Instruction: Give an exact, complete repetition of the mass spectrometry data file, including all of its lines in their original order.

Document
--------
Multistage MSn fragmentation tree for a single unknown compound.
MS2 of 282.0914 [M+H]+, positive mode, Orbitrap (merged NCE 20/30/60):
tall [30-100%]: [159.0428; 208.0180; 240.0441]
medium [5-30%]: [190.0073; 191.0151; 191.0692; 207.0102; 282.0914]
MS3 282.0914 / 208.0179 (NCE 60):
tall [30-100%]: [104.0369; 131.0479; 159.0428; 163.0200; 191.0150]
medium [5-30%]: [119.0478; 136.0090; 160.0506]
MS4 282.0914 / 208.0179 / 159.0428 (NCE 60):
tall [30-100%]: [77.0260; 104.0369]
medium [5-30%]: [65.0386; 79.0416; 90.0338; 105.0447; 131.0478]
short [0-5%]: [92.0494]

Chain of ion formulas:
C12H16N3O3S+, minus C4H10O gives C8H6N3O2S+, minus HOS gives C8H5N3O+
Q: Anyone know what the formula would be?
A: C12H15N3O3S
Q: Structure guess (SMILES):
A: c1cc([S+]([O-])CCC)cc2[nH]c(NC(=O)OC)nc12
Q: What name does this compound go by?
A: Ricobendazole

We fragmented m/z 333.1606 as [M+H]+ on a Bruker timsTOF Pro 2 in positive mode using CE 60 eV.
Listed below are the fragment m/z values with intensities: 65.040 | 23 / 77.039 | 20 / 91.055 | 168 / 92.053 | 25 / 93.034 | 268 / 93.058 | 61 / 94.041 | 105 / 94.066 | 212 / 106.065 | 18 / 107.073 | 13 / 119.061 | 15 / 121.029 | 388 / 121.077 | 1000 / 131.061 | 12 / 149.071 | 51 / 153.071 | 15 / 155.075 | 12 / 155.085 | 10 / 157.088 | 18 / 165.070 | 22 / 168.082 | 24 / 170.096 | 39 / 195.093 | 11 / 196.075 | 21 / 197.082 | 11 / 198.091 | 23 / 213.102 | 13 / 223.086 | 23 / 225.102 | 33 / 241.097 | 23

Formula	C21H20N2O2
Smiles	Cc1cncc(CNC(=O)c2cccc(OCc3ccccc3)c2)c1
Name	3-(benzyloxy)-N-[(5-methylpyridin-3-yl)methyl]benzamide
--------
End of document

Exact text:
Multistage MSn fragmentation tree for a single unknown compound.
MS2 of 282.0914 [M+H]+, positive mode, Orbitrap (merged NCE 20/30/60):
tall [30-100%]: [159.0428; 208.0180; 240.0441]
medium [5-30%]: [190.0073; 191.0151; 191.0692; 207.0102; 282.0914]
MS3 282.0914 / 208.0179 (NCE 60):
tall [30-100%]: [104.0369; 131.0479; 159.0428; 163.0200; 191.0150]
medium [5-30%]: [119.0478; 136.0090; 160.0506]
MS4 282.0914 / 208.0179 / 159.0428 (NCE 60):
tall [30-100%]: [77.0260; 104.0369]
medium [5-30%]: [65.0386; 79.0416; 90.0338; 105.0447; 131.0478]
short [0-5%]: [92.0494]

Chain of ion formulas:
C12H16N3O3S+, minus C4H10O gives C8H6N3O2S+, minus HOS gives C8H5N3O+
Q: Anyone know what the formula would be?
A: C12H15N3O3S
Q: Structure guess (SMILES):
A: c1cc([S+]([O-])CCC)cc2[nH]c(NC(=O)OC)nc12
Q: What name does this compound go by?
A: Ricobendazole

We fragmented m/z 333.1606 as [M+H]+ on a Bruker timsTOF Pro 2 in positive mode using CE 60 eV.
Listed below are the fragment m/z values with intensities: 65.040 | 23 / 77.039 | 20 / 91.055 | 168 / 92.053 | 25 / 93.034 | 268 / 93.058 | 61 / 94.041 | 105 / 94.066 | 212 / 106.065 | 18 / 107.073 | 13 / 119.061 | 15 / 121.029 | 388 / 121.077 | 1000 / 131.061 | 12 / 149.071 | 51 / 153.071 | 15 / 155.075 | 12 / 155.085 | 10 / 157.088 | 18 / 165.070 | 22 / 168.082 | 24 / 170.096 | 39 / 195.093 | 11 / 196.075 | 21 / 197.082 | 11 / 198.091 | 23 / 213.102 | 13 / 223.086 | 23 / 225.102 | 33 / 241.097 | 23

Formula	C21H20N2O2
Smiles	Cc1cncc(CNC(=O)c2cccc(OCc3ccccc3)c2)c1
Name	3-(benzyloxy)-N-[(5-methylpyridin-3-yl)methyl]benzamide